How to Chaturanga
Click on the video below to learn more
Chaturanga and the poses surrounding it in sequence are very important in most Yoga classes. Getting the basics right is essential to building strength and avoiding injury. Take this tutorial to learn how to safely execute this pose.
The dreaded Chaturanga.
Chaturanga is an important part of our Sun Salutations and a fantastic progress tracker in your practice.
Learning how to Chaturanga properly and safely incorporates a lot of upper body and shoulder strengthening, as well as making sure the core is strong and engaged.
We start off by learning knees-chest-and-chin to develop that strength in the shoulders and to bring awareness to consciously lowering the body down. Only once you have figured out knees-chest-and-chin and built the strength to practice it should you move onto lowering into Chaturanga.
It's very important to make sure that your plank pose is strong and steady before you go into lowering to Chaturanga. It's imperative that you do not sink your hips down but to keep your core engaged and your hips in line with your shoulders as you lower. If your hips sink down you have a very high risk of injuring your lower back.
This tutorial will walk you through step-by-step and safely help you to build the strength and confidence to practice this pose using different props and techniques.
Practising knees, chest and chin and chaturanga, as well as dolphin pose, will definitely strengthen your shoulders. Dolphin pose, in particular, is a fantastic pose to tracker your own progress. Take dolphin pose by bringing your elbows down onto the floor, bringing your elbows slightly closer than you shoulders. Interlace your fingers here and cross your thumbs over one another, squeezing your palms together. Pressing your elbows, forearms and wrists down, tuck your toes and lift your bum up. Start to walk your feet slightly closer to your face. Hold this pose while breathing deeply and fully. If you feel like you really, really, really need to come down, try to hold the pose for just two breaths longer. In this way, you’ll start to build the strength in your shoulders. HOMEWORK: Do this while watching TV at home!! Look out for our Yoga for Should Strength Course coming soon to the Members Platform.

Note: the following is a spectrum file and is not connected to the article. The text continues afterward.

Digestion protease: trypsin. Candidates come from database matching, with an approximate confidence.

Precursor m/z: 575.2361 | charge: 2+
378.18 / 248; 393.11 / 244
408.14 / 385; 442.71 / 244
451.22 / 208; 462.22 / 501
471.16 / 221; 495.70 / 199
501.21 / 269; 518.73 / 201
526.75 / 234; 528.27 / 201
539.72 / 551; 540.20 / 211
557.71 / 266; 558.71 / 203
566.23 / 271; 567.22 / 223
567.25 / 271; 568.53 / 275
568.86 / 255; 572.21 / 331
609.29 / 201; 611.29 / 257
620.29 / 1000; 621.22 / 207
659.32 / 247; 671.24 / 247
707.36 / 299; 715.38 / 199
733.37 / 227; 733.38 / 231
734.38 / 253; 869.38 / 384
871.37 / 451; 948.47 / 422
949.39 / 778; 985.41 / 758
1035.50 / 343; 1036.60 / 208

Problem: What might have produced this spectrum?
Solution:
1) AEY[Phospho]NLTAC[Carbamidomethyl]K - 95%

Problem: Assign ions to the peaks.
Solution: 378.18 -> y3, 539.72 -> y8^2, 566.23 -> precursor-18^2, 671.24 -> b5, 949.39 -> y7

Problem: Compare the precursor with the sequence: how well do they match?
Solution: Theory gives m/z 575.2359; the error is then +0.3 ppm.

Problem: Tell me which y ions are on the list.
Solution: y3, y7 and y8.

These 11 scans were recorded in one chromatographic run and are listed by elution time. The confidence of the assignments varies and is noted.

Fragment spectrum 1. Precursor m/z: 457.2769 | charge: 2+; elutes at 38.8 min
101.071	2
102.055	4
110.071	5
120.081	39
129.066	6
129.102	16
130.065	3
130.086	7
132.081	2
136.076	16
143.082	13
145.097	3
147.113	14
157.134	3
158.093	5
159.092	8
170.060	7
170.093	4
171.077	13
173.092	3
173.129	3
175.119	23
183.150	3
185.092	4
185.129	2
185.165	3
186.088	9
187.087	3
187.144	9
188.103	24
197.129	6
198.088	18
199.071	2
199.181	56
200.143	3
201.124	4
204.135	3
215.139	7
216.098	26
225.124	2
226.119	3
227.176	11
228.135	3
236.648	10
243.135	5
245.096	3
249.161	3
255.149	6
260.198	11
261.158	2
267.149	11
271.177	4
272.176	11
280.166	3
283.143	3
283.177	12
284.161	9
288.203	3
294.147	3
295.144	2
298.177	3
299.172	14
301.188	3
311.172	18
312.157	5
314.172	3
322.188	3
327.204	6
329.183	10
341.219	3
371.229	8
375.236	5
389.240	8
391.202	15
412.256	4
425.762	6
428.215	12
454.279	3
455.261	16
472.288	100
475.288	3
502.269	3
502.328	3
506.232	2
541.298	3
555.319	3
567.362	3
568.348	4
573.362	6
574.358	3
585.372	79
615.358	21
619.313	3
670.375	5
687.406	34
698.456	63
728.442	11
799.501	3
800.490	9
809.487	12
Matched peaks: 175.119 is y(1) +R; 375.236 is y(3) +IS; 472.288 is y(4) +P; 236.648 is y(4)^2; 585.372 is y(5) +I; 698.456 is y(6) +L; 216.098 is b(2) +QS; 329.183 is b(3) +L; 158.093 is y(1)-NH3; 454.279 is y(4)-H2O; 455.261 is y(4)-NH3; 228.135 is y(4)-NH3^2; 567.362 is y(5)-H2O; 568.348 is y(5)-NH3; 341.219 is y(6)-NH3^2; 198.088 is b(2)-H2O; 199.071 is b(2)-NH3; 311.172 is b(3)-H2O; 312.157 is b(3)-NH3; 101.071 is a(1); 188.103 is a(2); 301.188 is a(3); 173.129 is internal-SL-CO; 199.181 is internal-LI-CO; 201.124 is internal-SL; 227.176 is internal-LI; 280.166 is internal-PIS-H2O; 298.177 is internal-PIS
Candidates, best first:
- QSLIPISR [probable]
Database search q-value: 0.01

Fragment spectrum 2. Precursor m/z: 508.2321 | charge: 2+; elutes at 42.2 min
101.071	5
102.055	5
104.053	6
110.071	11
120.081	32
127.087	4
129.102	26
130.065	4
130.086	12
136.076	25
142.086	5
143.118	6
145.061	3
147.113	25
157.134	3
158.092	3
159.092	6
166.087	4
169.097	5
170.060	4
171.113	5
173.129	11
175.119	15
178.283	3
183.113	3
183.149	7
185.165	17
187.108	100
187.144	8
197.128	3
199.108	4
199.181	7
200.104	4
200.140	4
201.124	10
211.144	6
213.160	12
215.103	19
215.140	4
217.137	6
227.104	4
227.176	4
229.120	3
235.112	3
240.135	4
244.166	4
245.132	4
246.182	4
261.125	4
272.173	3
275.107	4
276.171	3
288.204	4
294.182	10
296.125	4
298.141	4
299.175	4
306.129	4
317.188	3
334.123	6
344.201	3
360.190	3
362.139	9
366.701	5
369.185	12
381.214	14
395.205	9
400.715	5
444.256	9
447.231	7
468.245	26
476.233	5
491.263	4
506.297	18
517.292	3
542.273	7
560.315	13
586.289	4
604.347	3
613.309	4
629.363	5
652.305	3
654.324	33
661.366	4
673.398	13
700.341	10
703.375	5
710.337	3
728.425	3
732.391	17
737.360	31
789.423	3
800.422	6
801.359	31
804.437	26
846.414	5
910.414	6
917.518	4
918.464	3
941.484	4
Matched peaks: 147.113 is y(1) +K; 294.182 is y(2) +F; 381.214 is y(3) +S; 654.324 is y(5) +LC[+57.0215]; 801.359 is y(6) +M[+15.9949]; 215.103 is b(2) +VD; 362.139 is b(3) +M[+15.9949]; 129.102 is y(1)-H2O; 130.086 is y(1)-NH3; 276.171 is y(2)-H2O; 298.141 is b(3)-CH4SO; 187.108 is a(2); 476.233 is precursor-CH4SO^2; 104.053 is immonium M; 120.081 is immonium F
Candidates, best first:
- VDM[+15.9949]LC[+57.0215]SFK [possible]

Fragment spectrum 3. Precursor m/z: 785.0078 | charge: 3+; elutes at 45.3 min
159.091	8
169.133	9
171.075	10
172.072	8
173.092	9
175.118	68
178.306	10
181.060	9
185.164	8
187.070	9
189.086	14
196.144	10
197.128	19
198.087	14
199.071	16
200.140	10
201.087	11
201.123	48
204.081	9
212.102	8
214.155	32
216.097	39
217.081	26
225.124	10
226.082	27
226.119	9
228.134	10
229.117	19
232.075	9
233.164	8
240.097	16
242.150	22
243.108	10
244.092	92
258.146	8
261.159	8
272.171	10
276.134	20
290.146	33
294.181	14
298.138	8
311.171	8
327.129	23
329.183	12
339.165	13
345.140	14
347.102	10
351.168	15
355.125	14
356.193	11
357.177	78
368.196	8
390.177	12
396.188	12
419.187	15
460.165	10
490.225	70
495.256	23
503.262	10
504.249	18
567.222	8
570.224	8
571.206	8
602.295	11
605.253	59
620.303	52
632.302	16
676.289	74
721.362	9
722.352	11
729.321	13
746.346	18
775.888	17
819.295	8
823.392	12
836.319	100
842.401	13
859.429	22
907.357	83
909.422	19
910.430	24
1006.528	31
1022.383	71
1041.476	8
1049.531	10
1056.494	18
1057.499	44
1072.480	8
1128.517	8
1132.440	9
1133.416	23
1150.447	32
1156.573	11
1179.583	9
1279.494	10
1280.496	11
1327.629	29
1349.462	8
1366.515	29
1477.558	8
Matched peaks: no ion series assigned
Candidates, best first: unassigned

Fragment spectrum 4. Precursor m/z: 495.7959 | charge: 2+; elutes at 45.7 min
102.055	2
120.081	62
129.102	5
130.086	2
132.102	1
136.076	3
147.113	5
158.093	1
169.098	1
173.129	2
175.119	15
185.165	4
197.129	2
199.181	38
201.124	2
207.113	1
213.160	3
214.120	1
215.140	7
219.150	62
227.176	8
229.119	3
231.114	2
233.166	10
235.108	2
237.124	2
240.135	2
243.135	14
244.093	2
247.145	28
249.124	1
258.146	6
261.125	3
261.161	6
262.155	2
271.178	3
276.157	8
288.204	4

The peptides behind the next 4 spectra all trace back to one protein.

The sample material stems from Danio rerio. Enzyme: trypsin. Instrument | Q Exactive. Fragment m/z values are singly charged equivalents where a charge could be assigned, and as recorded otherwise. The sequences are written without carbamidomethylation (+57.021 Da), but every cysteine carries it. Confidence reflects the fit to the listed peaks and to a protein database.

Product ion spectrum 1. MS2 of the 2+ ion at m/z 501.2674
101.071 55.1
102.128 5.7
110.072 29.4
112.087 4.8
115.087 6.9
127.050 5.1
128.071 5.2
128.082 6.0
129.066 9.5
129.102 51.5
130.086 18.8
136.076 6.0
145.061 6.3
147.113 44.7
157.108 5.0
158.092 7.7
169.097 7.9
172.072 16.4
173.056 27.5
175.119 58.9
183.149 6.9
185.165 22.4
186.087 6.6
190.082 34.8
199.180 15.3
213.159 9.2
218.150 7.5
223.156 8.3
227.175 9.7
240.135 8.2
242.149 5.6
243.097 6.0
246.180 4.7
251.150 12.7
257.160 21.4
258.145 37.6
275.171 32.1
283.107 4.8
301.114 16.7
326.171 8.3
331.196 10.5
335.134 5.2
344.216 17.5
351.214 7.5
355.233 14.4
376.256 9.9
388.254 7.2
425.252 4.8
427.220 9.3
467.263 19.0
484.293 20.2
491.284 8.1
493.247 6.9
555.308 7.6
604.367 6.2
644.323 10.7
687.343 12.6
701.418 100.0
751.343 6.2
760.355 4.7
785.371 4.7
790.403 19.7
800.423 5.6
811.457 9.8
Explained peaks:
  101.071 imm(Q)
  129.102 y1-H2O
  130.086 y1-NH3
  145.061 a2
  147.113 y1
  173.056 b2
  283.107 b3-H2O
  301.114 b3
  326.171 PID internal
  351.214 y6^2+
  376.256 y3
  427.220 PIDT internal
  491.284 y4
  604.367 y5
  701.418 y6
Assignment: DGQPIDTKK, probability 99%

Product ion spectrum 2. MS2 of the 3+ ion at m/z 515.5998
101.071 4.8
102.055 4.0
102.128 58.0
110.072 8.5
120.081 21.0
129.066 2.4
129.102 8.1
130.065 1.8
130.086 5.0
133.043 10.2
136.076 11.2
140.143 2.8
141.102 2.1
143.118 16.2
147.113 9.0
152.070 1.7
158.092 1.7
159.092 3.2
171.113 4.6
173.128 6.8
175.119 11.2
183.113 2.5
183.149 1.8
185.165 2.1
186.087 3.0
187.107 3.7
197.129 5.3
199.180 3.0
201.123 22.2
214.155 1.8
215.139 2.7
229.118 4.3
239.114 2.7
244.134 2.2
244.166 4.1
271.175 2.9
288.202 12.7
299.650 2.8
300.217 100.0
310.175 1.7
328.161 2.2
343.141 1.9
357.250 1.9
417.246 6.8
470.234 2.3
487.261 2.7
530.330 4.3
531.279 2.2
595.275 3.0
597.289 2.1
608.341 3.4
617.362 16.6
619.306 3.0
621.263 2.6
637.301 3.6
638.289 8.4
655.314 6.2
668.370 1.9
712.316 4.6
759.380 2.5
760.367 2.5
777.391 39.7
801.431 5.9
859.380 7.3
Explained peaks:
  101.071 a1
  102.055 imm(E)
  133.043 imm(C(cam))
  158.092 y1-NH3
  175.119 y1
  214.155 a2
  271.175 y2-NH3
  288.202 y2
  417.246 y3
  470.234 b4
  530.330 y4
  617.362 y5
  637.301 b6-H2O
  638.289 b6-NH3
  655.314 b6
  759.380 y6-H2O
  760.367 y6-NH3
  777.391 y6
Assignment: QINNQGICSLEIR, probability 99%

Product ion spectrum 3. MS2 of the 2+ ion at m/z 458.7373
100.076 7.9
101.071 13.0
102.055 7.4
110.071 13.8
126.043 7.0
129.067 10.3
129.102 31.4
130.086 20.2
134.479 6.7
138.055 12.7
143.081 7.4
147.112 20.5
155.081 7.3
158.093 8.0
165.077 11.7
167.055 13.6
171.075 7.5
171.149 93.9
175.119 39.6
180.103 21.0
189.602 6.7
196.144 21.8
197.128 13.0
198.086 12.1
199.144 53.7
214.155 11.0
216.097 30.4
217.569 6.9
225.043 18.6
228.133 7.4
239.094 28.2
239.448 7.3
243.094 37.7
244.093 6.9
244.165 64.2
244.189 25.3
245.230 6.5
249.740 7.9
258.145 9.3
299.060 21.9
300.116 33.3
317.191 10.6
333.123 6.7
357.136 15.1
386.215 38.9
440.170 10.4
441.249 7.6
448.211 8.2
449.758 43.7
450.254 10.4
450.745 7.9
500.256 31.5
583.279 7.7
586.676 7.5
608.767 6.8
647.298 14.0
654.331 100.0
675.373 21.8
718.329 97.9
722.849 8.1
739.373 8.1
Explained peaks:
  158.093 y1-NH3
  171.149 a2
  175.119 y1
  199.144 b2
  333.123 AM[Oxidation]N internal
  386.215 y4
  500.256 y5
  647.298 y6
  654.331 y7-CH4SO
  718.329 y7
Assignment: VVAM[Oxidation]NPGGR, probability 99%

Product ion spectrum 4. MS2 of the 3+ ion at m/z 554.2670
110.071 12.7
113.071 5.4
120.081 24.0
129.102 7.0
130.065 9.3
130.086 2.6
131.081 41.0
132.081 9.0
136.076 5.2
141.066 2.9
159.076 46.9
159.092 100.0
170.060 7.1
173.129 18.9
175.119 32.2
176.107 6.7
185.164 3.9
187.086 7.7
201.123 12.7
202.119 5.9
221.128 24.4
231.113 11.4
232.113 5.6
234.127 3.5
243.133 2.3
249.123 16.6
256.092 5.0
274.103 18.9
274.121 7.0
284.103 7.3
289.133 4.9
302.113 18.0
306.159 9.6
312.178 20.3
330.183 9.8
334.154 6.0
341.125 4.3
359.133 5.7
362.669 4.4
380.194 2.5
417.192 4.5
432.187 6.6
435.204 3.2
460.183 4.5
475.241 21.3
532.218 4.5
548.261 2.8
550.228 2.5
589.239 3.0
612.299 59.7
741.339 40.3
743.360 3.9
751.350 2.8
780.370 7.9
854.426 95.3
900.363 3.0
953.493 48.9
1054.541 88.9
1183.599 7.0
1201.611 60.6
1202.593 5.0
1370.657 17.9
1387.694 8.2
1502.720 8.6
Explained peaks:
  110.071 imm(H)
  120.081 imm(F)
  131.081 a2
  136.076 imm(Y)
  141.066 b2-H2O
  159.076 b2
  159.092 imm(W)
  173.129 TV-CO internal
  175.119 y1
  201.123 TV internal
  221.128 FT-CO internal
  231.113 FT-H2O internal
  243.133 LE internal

Practice, practice, practice. There is no quick fix here. Work on that core strength every day. The physical practice of Yoga itself helps to develop core strength, so get on your mat! There are also many targeted core strengthening exercises. We have mini-module dedicated to this live on our member’s platform now. Again, plank pose and dolphin pose are amazing for building core strength, as well as boat pose and knee lifts in down dog.
Why do we need to do chaturanga?
Chaturanga is a necessary part of our sun salutations. It is a transitional pose that gets us from our standing poses onto the ground for back bending. Even though it is a transitional pose it is such a necessary pose in our practice to help us build core and upper body strength so that we can get into other poses such as arm balances, inversions and standing poses with more strength, grace and ease. Once you understand how the muscles are supposed to be working in chaturanga it brings a lightness and strength to your practice that is difficult to get without learning chaturanga.
How do I build shoulder strength?
How do I strengthen my wrists?
Because we don’t spend any time taking weight into our wrists they may start to hurt after your first plank pose. This is perfectly normal. You can strengthen your wrists by practising down dog and plank pose correctly. Engaging your hands strongly, distributing the weight through your hands and NOT taking the weight directly into your wrists. The more you practice these weight-bearing poses, the stronger your wrists will get. If at any point you are in pain, come out of the pose and rest. It may take some time to develop that strength but if you perservere it will definitely come.